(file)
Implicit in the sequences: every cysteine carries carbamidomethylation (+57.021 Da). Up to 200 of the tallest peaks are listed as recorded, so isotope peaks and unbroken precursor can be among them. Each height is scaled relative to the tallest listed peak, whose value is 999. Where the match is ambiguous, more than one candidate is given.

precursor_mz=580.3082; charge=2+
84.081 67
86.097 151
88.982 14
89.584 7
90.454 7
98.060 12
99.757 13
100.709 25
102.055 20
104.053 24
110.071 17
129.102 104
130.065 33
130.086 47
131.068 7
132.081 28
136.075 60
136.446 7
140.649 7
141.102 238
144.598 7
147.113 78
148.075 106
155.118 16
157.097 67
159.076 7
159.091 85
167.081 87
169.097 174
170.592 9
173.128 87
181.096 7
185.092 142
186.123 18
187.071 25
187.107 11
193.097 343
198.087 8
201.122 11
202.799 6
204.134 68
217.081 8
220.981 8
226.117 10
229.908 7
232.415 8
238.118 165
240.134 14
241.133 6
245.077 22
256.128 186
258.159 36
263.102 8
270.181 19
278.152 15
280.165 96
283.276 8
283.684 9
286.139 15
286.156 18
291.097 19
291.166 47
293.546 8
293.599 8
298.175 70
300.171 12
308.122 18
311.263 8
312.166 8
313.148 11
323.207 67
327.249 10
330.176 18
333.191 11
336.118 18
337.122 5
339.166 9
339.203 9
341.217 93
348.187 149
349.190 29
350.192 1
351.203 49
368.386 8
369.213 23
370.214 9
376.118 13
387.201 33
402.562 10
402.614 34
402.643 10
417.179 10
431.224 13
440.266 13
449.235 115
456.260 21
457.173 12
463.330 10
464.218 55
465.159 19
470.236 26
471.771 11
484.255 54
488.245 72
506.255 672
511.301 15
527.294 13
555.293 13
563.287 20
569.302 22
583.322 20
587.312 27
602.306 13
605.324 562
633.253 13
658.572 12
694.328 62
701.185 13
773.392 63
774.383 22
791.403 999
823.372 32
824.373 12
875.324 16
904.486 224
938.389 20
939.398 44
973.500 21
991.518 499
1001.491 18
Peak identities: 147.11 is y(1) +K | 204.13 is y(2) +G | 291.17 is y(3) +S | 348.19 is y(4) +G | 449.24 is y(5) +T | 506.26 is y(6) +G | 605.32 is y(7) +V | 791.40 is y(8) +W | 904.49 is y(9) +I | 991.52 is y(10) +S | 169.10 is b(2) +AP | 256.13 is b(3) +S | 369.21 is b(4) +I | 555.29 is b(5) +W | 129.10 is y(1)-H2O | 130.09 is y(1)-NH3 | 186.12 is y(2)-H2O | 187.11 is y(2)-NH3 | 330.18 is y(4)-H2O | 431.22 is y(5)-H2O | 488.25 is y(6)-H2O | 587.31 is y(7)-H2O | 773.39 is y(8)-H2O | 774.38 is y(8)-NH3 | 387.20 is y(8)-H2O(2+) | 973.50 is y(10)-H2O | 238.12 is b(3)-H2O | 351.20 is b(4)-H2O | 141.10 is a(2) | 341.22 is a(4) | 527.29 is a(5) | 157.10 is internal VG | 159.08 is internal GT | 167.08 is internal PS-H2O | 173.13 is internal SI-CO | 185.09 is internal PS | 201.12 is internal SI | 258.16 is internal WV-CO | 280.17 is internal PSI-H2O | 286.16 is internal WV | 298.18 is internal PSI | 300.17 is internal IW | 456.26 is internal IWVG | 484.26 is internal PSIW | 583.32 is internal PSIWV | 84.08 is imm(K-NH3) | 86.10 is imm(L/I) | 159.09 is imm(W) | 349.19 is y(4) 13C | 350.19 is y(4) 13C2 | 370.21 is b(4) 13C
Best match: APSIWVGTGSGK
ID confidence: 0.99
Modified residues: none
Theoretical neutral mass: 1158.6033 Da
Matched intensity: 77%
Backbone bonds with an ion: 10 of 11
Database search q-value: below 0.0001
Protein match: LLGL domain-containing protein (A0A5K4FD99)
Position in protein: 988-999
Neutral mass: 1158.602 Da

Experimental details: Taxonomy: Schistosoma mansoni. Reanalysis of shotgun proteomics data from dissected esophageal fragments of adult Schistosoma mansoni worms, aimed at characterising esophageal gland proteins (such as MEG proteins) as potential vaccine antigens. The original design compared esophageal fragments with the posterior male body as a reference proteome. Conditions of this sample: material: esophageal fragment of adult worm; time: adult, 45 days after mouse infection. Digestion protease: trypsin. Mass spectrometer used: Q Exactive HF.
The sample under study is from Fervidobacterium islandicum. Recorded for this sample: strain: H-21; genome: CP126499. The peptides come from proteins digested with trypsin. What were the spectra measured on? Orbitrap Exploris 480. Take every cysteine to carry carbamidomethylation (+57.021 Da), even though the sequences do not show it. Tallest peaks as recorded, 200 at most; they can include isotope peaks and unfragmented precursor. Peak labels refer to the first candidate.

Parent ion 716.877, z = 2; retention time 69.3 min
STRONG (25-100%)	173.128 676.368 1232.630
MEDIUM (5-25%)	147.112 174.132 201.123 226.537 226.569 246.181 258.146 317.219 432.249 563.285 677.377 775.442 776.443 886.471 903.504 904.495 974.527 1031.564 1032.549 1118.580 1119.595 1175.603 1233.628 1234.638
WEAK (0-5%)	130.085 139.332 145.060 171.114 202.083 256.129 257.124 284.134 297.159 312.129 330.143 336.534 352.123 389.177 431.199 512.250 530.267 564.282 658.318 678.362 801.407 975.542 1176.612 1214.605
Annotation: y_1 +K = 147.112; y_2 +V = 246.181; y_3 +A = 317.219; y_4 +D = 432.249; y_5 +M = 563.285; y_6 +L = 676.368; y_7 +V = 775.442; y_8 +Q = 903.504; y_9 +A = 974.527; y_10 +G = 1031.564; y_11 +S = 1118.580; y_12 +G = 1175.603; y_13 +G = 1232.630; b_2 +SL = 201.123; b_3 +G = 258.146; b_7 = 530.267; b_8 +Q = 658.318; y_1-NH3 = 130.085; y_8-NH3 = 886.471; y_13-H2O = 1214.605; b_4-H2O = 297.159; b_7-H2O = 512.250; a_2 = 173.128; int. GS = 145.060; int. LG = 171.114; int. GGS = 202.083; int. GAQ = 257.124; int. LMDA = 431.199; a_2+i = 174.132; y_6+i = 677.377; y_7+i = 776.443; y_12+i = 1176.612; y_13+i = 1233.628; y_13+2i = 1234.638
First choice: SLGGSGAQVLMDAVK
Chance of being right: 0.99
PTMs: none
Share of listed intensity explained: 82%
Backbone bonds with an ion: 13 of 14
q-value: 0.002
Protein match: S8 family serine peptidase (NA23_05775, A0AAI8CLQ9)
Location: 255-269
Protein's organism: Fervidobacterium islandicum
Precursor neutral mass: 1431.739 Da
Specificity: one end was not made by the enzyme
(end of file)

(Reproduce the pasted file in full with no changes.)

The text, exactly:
Implicit in the sequences: every cysteine carries carbamidomethylation (+57.021 Da). Up to 200 of the tallest peaks are listed as recorded, so isotope peaks and unbroken precursor can be among them. Each height is scaled relative to the tallest listed peak, whose value is 999. Where the match is ambiguous, more than one candidate is given.

precursor_mz=580.3082; charge=2+
84.081 67
86.097 151
88.982 14
89.584 7
90.454 7
98.060 12
99.757 13
100.709 25
102.055 20
104.053 24
110.071 17
129.102 104
130.065 33
130.086 47
131.068 7
132.081 28
136.075 60
136.446 7
140.649 7
141.102 238
144.598 7
147.113 78
148.075 106
155.118 16
157.097 67
159.076 7
159.091 85
167.081 87
169.097 174
170.592 9
173.128 87
181.096 7
185.092 142
186.123 18
187.071 25
187.107 11
193.097 343
198.087 8
201.122 11
202.799 6
204.134 68
217.081 8
220.981 8
226.117 10
229.908 7
232.415 8
238.118 165
240.134 14
241.133 6
245.077 22
256.128 186
258.159 36
263.102 8
270.181 19
278.152 15
280.165 96
283.276 8
283.684 9
286.139 15
286.156 18
291.097 19
291.166 47
293.546 8
293.599 8
298.175 70
300.171 12
308.122 18
311.263 8
312.166 8
313.148 11
323.207 67
327.249 10
330.176 18
333.191 11
336.118 18
337.122 5
339.166 9
339.203 9
341.217 93
348.187 149
349.190 29
350.192 1
351.203 49
368.386 8
369.213 23
370.214 9
376.118 13
387.201 33
402.562 10
402.614 34
402.643 10
417.179 10
431.224 13
440.266 13
449.235 115
456.260 21
457.173 12
463.330 10
464.218 55
465.159 19
470.236 26
471.771 11
484.255 54
488.245 72
506.255 672
511.301 15
527.294 13
555.293 13
563.287 20
569.302 22
583.322 20
587.312 27
602.306 13
605.324 562
633.253 13
658.572 12
694.328 62
701.185 13
773.392 63
774.383 22
791.403 999
823.372 32
824.373 12
875.324 16
904.486 224
938.389 20
939.398 44
973.500 21
991.518 499
1001.491 18
Peak identities: 147.11 is y(1) +K | 204.13 is y(2) +G | 291.17 is y(3) +S | 348.19 is y(4) +G | 449.24 is y(5) +T | 506.26 is y(6) +G | 605.32 is y(7) +V | 791.40 is y(8) +W | 904.49 is y(9) +I | 991.52 is y(10) +S | 169.10 is b(2) +AP | 256.13 is b(3) +S | 369.21 is b(4) +I | 555.29 is b(5) +W | 129.10 is y(1)-H2O | 130.09 is y(1)-NH3 | 186.12 is y(2)-H2O | 187.11 is y(2)-NH3 | 330.18 is y(4)-H2O | 431.22 is y(5)-H2O | 488.25 is y(6)-H2O | 587.31 is y(7)-H2O | 773.39 is y(8)-H2O | 774.38 is y(8)-NH3 | 387.20 is y(8)-H2O(2+) | 973.50 is y(10)-H2O | 238.12 is b(3)-H2O | 351.20 is b(4)-H2O | 141.10 is a(2) | 341.22 is a(4) | 527.29 is a(5) | 157.10 is internal VG | 159.08 is internal GT | 167.08 is internal PS-H2O | 173.13 is internal SI-CO | 185.09 is internal PS | 201.12 is internal SI | 258.16 is internal WV-CO | 280.17 is internal PSI-H2O | 286.16 is internal WV | 298.18 is internal PSI | 300.17 is internal IW | 456.26 is internal IWVG | 484.26 is internal PSIW | 583.32 is internal PSIWV | 84.08 is imm(K-NH3) | 86.10 is imm(L/I) | 159.09 is imm(W) | 349.19 is y(4) 13C | 350.19 is y(4) 13C2 | 370.21 is b(4) 13C
Best match: APSIWVGTGSGK
ID confidence: 0.99
Modified residues: none
Theoretical neutral mass: 1158.6033 Da
Matched intensity: 77%
Backbone bonds with an ion: 10 of 11
Database search q-value: below 0.0001
Protein match: LLGL domain-containing protein (A0A5K4FD99)
Position in protein: 988-999
Neutral mass: 1158.602 Da

Experimental details: Taxonomy: Schistosoma mansoni. Reanalysis of shotgun proteomics data from dissected esophageal fragments of adult Schistosoma mansoni worms, aimed at characterising esophageal gland proteins (such as MEG proteins) as potential vaccine antigens. The original design compared esophageal fragments with the posterior male body as a reference proteome. Conditions of this sample: material: esophageal fragment of adult worm; time: adult, 45 days after mouse infection. Digestion protease: trypsin. Mass spectrometer used: Q Exactive HF.
The sample under study is from Fervidobacterium islandicum. Recorded for this sample: strain: H-21; genome: CP126499. The peptides come from proteins digested with trypsin. What were the spectra measured on? Orbitrap Exploris 480. Take every cysteine to carry carbamidomethylation (+57.021 Da), even though the sequences do not show it. Tallest peaks as recorded, 200 at most; they can include isotope peaks and unfragmented precursor. Peak labels refer to the first candidate.

Parent ion 716.877, z = 2; retention time 69.3 min
STRONG (25-100%)	173.128 676.368 1232.630
MEDIUM (5-25%)	147.112 174.132 201.123 226.537 226.569 246.181 258.146 317.219 432.249 563.285 677.377 775.442 776.443 886.471 903.504 904.495 974.527 1031.564 1032.549 1118.580 1119.595 1175.603 1233.628 1234.638
WEAK (0-5%)	130.085 139.332 145.060 171.114 202.083 256.129 257.124 284.134 297.159 312.129 330.143 336.534 352.123 389.177 431.199 512.250 530.267 564.282 658.318 678.362 801.407 975.542 1176.612 1214.605
Annotation: y_1 +K = 147.112; y_2 +V = 246.181; y_3 +A = 317.219; y_4 +D = 432.249; y_5 +M = 563.285; y_6 +L = 676.368; y_7 +V = 775.442; y_8 +Q = 903.504; y_9 +A = 974.527; y_10 +G = 1031.564; y_11 +S = 1118.580; y_12 +G = 1175.603; y_13 +G = 1232.630; b_2 +SL = 201.123; b_3 +G = 258.146; b_7 = 530.267; b_8 +Q = 658.318; y_1-NH3 = 130.085; y_8-NH3 = 886.471; y_13-H2O = 1214.605; b_4-H2O = 297.159; b_7-H2O = 512.250; a_2 = 173.128; int. GS = 145.060; int. LG = 171.114; int. GGS = 202.083; int. GAQ = 257.124; int. LMDA = 431.199; a_2+i = 174.132; y_6+i = 677.377; y_7+i = 776.443; y_12+i = 1176.612; y_13+i = 1233.628; y_13+2i = 1234.638
First choice: SLGGSGAQVLMDAVK
Chance of being right: 0.99
PTMs: none
Share of listed intensity explained: 82%
Backbone bonds with an ion: 13 of 14
q-value: 0.002
Protein match: S8 family serine peptidase (NA23_05775, A0AAI8CLQ9)
Location: 255-269
Protein's organism: Fervidobacterium islandicum
Precursor neutral mass: 1431.739 Da
Specificity: one end was not made by the enzyme